Compared with those without SLE, those with SLE had a higher risk of fetal morbidity and mothers were almost 4 times as likely to require a blood transfusion or develop a cerebrovascular disorder.
Fetal morbidity and severe maternal morbidity occurred at a higher rate in patients with systemic lupus erythematosus (SLE) when compared with those without, according to a study published in Rheumatic and Musculoskeletal Diseases.1 Investigators believe these findings can help inform and counsel this patient population prior to and during pregnancy.
Maternal mortality and severe maternal morbidity are currently increasing in the United States (US), due in part to increasing rates of obesity, advanced maternal age, and comorbidities. Historically, maternal and fetal mortality are worse in women with SLE compared with women without SLE.2
“Little is known about morbidity in patients with SLE, despite evidence that maternal and fetal mortality have declined in patients with SLE,” wrote Bella Mehta, MD, rheumatologist at the Hospital for Special Surgery, and colleagues. “The primary objective of this analysis is to quantify indicators of fetal and severe maternal morbidity in patients with SLE compared with patients without SLE.”
Retrospective data from the National Inpatient Sample (NIS), which contains data on in-hospital admissions in the US, was used to identify all delivery-related hospital admissions of patients both with and without SLE between 2008 and 2017. A total of 21 indicators of severe maternal morbidity were identified using standard definitions from the Centers for Disease Control and Prevention (CDC). The fetal morbidity indicators were defined as pre-term delivery and intrauterine growth restriction (IUGR).
Of the 40,000,000 delivery-related admissions, 51,161 patients with a diagnosis of SLE were admitted. Patients with SLE were older (30.1 years vs 28.2 years, respectively), more likely to receive Medicare, (5.3% vs .7%, respectively), and were more often African American (24.7% vs 15.0%, respectively) when compared with patients without SLE. More patients with SLE were treated at an urban teaching hospital (70.5% vs 56.2%, respectively) and underwent care at a medium- or large-size hospital (90.7% vs 86.3%, respectively).
Compared with those without SLE, those with SLE had a higher risk of fetal morbidity, including IUGR (8.0% vs 2.7%, respectively) and pre-term delivery (14.5% vs 7.3%, respectively). Mothers with SLE were 4 times as likely to require a blood transfusion (4.0% vs 1.1%, respectively) or develop a cerebrovascular disorder during delivery when compared with patients without SLE.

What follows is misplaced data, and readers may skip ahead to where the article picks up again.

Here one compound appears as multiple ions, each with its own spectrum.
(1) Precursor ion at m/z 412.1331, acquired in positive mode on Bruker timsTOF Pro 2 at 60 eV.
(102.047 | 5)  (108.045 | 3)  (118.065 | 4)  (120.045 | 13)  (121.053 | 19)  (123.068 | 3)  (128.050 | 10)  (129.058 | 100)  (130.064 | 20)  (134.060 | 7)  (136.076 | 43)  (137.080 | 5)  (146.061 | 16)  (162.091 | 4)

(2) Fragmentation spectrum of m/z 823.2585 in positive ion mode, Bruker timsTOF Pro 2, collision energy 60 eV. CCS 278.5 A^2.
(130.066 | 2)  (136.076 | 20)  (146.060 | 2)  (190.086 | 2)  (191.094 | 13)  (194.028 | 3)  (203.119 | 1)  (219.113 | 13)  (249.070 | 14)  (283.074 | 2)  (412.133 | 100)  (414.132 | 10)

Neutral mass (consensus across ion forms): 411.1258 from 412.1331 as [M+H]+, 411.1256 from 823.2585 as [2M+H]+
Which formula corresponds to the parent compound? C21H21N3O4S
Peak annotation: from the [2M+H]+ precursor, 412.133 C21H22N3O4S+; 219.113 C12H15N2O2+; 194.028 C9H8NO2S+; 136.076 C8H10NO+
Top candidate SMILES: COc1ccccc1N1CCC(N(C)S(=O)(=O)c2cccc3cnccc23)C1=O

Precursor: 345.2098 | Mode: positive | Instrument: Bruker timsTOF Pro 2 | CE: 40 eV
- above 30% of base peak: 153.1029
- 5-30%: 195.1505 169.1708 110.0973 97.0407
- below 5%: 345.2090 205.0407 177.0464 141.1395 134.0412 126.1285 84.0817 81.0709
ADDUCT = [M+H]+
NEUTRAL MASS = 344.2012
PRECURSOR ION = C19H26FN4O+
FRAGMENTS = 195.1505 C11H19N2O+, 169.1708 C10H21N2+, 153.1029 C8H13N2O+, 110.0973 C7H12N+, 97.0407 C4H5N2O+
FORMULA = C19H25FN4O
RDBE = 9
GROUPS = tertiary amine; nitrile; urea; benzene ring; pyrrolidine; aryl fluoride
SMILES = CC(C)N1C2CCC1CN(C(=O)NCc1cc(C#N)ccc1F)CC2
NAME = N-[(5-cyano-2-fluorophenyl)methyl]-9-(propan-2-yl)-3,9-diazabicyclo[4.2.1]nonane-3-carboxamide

These patients were 15 times as likely to develop acute renal failure when compared with those without SLE (1.5% vs .1%, respectively), 11 times as likely to experience cardiovascular and peripheral vascular disorders (1.1% vs .01%, respectively), and 3 times as likely to develop eclampsia or disseminated intravascular coagulation (1.2% vs .4%, respectively). Patients with SLE were also more likely to develop general medical issues (1.8% vs .5%, respectively).
Investigators noted the large number of patients, the nationwide data, and the emphasis on delivery-related events as strengths of the study. However, there is a potential for misclassified diagnoses due to the billing information and discharge diagnosis used by the NIS. This bias was reduced by using validated codes for SLE and CDC indicators of severe maternal morbidity. Further, investigators were unable to collect data for early pregnancy losses, miscarriages, and outpatient deliveries. However, as most (98.7%) of deliveries occur in hospitals, this should not be considered as an important defect.
“Our study gives population estimates of an increase in fetal and severe maternal morbidity in patients with SLE compared with those without SLE,” investigators concluded. “Despite extensive efforts over the years, there remains substantial risk for both maternal and fetal complications. This information serves to inform both patients and their doctors, promote individual level counselling, and thereby improve outcomes.”
This article was published by our sister publication HCP Live.